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Recent years have seen two significant trends in the computing landscape: an increasing availability of sensors-integrated smartphones and the Cloud to which phones can be continuously connected to. This provides an opportunity for a novel class of applications, which we call Context-Aware Cloud-Edge (CACE) applications. Such applications distribute over many smart edge-devices (e.g., smartphones) and the Cloud, and react based on the operating conditions of users, their social states, and the surrounding environment.

A canonical example is a friend finder app on a phone (e.g., the Loopt app on iPhone, Android, and Windows Phone) that notifies a user whenever any of her friends is engaged in certain activity near her current location, i.e., jogging in a near-by park. Other examples include connected cars that provides location-aware telematics and data analytics over a large number of cars connected to the Cloud, location-aware coupon services (e.g., GeoQpons on Android and iPhone) that notify a user when she is close to a business offering coupons that she might like, mobile multiplayer games (e.g., iMobsters on Android) that monitor and react on players’ mutual interactions and status, and in-car dashboard apps that provide real-time route and gas station recommendations.

There are two main ingredients in these applications: smart edge-devices and the Cloud, both of which have become ubiquitous by recent technological developments. We believe that many more such applications will appear in coming years. Therefore, it makes sense to build a common platform that captures the common ingredients and allows an application developer to quickly prototype a new application. Building such a platform, however, requires addressing several challenges. We investigate these challenges in this project.

Reliable Context Inference. Physical context is at the core of CACE applications. Some recent works have shown how to efficiently use sensors on smart phones to infer various context attributes such as a user’s location, transportation mode, social states, etc. However, existing solutions apply only to a small set of context attributes and many of the solutions are not robust enough to be used as simple plug-and-play. Providing robust and simple plug-and-play solutions for a rich collection of context attributes can enable many new useful applications.

Program Specification. Writing a Cloud-Edge application is itself oftentimes non-trivial. The usual practice is to write them in standard procedural or object-oriented languages such as Objective C, Java, or C#. This puts a high burden on application developers, as they often need to implement a significant part of the core application logic (e.g., filtering and correlating data feeds from various devices), which is often distributed in nature, from the scratch. Further, both the data source and the application logic usually have a significant temporal component. Specifying and processing distributed temporal logic can be hard even for experienced developers. A simple declarative programming framework can significantly simply this task.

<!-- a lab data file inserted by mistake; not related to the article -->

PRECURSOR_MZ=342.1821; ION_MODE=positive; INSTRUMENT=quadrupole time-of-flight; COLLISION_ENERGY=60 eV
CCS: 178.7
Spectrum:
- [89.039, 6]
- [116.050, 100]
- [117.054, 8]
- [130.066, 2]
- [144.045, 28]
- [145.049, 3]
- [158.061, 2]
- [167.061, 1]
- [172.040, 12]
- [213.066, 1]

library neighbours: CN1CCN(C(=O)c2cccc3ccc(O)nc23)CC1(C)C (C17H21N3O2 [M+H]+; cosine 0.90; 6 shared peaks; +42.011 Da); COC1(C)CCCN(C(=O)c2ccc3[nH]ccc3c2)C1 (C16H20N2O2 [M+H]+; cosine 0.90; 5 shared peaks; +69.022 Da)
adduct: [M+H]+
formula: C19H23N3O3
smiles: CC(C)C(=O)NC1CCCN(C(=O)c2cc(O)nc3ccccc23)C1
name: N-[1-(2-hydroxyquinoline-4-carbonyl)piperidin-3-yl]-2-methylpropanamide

Efficient execution. It is challenging to tune a Cloud-Edge application to make efficient use of resources such as energy and communication bandwidth of edge-devices. Currently, application developers implement various ad hoc resource optimization techniques such as duty cycling, offloading expensive computation the Cloud, compressing data during transmission, etc. However, implementing such optimizations is often nontrivial. The situation aggravates when an application needs to compare or correlate data from multiple edge devices. For such applications, resource optimization involves deciding what computation to push, and to which edge device. Such computation placement decisions require solving optimization problems involving various factors such as the network topology, rates of the data streams, data upload and download costs, pairs of streams to correlate, etc. Moreover, since these parameters can change over time, the decision needs to be dynamically updated. The complexity of implementing such optimizations often outweighs the cost of developing the core functionality of an application.

Privacy. Context-aware applications require users to release their contexts, which raises serious privacy concerns. Recent works have proposed solutions based on suppressing contexts or releasing modified (e.g., generalized) contexts. However, in many scenarios, these techniques do not necessarily prevent an adversary from inferring sensitive contexts. Suppression itself can leak information. Released nonsensitive contexts can reveal information about sensitive context to an adversary who knows temporal correlation between sensitive and nonsensitive contexts. A formal framework to guarantee privacy against such strong adversary is necessary for widespread adoption of context-aware applications.